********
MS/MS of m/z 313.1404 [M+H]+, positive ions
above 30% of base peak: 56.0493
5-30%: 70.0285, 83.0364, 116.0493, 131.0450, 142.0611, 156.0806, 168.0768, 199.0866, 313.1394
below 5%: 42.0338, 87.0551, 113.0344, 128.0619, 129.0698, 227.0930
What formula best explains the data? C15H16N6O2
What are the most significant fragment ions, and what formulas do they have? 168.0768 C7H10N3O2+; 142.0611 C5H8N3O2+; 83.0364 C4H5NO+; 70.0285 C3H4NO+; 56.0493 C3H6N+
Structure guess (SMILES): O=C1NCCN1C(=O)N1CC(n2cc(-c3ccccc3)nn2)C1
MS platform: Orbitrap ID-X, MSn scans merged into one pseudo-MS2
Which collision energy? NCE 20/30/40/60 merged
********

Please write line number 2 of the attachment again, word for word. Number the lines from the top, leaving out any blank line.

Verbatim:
above 30% of base peak: 56.0493